All entries for Sunday 28 February 2010

February 28, 2010

Great Independent Bookstores That I Recently Visited

Some of my favourite bookshops…

In Paris

Shakespeare and Co

In New Haven, Connecticut

Atticus Books

Labyrinth Books

In Pennsylvania…

Otto Books

Webster’s Bookstore

(Image by Ariel Rubenstein)

In New York

Shakespeare and Co NYC


And one of my personal favourites:

Amate Books in Oaxaca, Mexico

(Image by Dave Haggard)

Gil Scott–Heron at Columbia College, Chicago 18th Feb 2010

Writing about web page

Gil Scott-Heron has always been an impassioned and inspiring performer, but I can’t pretend that I have always been completely comfortable with his polemic. When teaching political poetry in a Creative Writing workshop setting, I use his album Small Talk at 125th and Lennox to show the power of political writing, but also to highlight the problems in using poetry for moralising or didactic purposes. In this kind of workshop, it is useful to play students ‘The Revolution will not be Televised’...

...and/or ‘Whitey on the Moon’.

In poems like these, Heron uses rhetoric, humour and irony to critique American society, but what is more disturbing is how he uses such techniques in the poem/song ‘The Subject was Faggots’, a diatribe against homosexuals. The homophobic hatred in this poem is shocking and disturbing, and it is very difficult to understand how Scott-Heron becomes so bigoted when he is such a passionate spokesperson for black rights. Thinking about these paradoxes, however, does force students to consider where the line is between political polemic and hate speech. As Tim Dellow explains for Rock Feedback:

Like with Johnny Cash before him, there is a desire to whitewash and sanctify the artist towards latter stage of his career. This is a man made up of many faults. (Rock Feedback )

Gil Scott Heron at Columbia College

It was with some trepidation then that I attended a little-publicized “reading” by Gil Scott-Heron at Columbia College, Chicago to celebrate African History Month. The reading, however, turned into a three and a half hour show to a warm audience of Chicagoans, who continually shouted or clapped encouragement.

After a warm-up act by performance poets, Verbatim, Scott-Heron began his set by simply talking, telling stories in a very honest and unaffected way. For example, Scott-Heron told the story of how he was touring with Stevie Wonder in 1980 when the terrible news came that John Lennon had been shot. Wonder decided not to mention Lennon’s death until the end of that night’s show, and Scott-Heron recalled in moving detail how Wonder spoke about his murdered friend. The next day’s newspapers, however, reported that Wonder hadn’t mentioned Lennon’s death. Scott-Heron told us wryly to always stay until the end of the gig.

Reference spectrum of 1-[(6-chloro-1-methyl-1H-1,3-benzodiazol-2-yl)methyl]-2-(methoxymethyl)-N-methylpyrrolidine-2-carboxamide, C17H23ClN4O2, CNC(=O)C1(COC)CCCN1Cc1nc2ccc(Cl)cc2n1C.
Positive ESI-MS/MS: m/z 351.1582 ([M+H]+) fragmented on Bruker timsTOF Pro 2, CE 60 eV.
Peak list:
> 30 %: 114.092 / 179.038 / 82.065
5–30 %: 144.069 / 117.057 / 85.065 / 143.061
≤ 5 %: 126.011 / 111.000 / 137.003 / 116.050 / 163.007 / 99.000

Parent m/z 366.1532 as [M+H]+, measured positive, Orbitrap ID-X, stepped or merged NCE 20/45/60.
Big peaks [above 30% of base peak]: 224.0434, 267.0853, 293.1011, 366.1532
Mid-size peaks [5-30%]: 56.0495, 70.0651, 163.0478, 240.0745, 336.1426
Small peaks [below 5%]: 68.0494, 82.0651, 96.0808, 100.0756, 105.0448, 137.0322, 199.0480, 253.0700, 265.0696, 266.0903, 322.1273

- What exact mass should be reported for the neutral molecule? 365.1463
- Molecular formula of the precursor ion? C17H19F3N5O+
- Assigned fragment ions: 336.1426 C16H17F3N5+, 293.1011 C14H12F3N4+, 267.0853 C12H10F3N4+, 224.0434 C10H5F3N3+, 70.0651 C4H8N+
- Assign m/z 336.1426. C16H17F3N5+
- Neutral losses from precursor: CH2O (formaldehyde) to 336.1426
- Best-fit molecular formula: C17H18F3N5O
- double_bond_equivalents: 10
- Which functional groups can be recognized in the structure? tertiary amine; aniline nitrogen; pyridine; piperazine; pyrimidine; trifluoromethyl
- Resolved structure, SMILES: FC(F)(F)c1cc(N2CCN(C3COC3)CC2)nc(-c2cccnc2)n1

When Heron did start to play, it was simply him and a piano singing classics like ‘Your Daddy Loves You’, ‘We Almost Lost Detroit’, ‘Pieces of a Man’, ‘Winter in America’ and ‘Or Down you Fall’. Later a pianist, drummer and a harmonica player join him to blast out more upbeat numbers like ‘Three Miles Down’, ‘95 South (All of the Places We’ve Been)’, ‘Work for Peace’, ‘Is That Jazz’, and ‘Celebrate, Celebrate, Celebrate’. The night ended with everyone on their feet, young and old, and it fe;t more like a gospel church service than a gig. Strangely missing were the diatribes of Small Talk at 125th and Lennox, as the more aggressive polemic was replaced by a message of simple survival. Less confident and knowing than it once was, Scott-Heron’s voice sounded all the more sincere when he sang out:

From the Indians who welcomed the pilgrims
And to the buffalo that one ruled the plains
Like the vultures circling beneath the dark clouds
Looking for the rain

Little Magazines in the UK

New Welsh Review

At the end of last year, I was finishing off a series of Creative Writing workshops with my students at Northampton University and they asked me where in the UK they could read cutting edge fiction and where (eventually) they should be aiming to send work. I was recently having a similar discussion with some of my American friends a few weeks ago and so I post this list for their benefit. It is not exhaustive. Mainly it is a list of magazines that I have some association with or that I have read and enjoyed. If anyone has any more suggestions of UK magazines, please feel free to add them.

It’s best to read these magazines before sending off work, so that you can get an idea of what they are looking for. Even if you just order one copy, it’s a help.


Send up to 6 poems.

Fiction max. 6000 words.

Flash fiction only up to 360 words long.

Granta Magazine
Fiction, no guidelines on length.

Send 6 poems.

Women only. Fiction and Poetry. See guidelines online.

Poetry London
Send up to 6 poems.

Poetry Wales
Send up to 6 poems.

PN Review
Poetry. Send up to 10 pages.

Surrealist. Poetry and Fiction.

The London Magazine
Fiction no more than 6000 words long, poems no longer than 40 lines.

The New Welsh Review
Fiction no longer than 3000 words, or up to 6 poems.

New Writing
New Writing is an annual anthology of new literature in English from the UK and the Commonwealth, subsidised and administered by the British Council and published by Granta. It provides one of the few opportunities in the UK for unknown writers without an agent to get published by a leading fiction publisher.

Under the Radar
Under the Radar welcomes submissions with open arms. Please send us no more than six poems, or a maximum 2,500-3000 words of fiction.

Web Publications

Gists and Piths
Send 6 poems.

Send 6 poems or 3 short stories.

Stride Magazine
Send up to 5 poems.

Genre Magazines

Black Static
Horror fiction up to 10,000 words

Crime fiction up to 10,000 words

Interzone: Science Fiction and Fantasy
SF Fiction 2000-6000 words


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